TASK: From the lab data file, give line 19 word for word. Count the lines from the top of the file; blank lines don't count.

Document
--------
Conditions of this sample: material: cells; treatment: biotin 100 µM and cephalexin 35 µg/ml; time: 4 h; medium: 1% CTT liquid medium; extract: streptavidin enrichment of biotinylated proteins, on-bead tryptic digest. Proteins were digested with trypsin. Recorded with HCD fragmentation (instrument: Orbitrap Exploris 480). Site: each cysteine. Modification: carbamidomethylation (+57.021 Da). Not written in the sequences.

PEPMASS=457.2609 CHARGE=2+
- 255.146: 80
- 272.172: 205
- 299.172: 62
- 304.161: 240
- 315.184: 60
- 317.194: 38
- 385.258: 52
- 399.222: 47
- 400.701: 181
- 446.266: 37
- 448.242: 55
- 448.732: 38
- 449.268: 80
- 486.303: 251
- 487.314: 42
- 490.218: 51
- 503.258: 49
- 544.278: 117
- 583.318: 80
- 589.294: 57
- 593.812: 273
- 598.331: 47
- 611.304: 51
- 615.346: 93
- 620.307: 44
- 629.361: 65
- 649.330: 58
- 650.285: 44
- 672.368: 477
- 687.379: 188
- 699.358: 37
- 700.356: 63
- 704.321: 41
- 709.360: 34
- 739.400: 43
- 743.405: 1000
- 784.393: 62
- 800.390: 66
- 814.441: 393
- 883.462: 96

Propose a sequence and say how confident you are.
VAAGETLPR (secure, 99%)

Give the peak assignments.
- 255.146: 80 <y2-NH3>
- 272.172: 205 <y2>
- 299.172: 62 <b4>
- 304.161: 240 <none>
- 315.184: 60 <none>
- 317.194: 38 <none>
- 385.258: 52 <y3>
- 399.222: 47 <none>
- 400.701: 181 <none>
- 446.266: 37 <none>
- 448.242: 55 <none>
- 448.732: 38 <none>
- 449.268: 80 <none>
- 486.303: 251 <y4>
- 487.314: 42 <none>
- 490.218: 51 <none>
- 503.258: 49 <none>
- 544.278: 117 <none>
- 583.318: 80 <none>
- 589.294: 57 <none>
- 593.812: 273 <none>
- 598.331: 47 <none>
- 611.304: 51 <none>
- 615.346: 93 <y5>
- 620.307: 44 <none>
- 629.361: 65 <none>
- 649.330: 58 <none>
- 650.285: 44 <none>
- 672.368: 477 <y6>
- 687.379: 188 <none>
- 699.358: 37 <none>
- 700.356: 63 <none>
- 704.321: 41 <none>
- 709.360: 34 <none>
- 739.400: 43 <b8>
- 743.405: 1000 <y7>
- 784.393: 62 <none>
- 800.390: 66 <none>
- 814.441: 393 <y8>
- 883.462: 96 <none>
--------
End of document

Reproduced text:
- 503.258: 49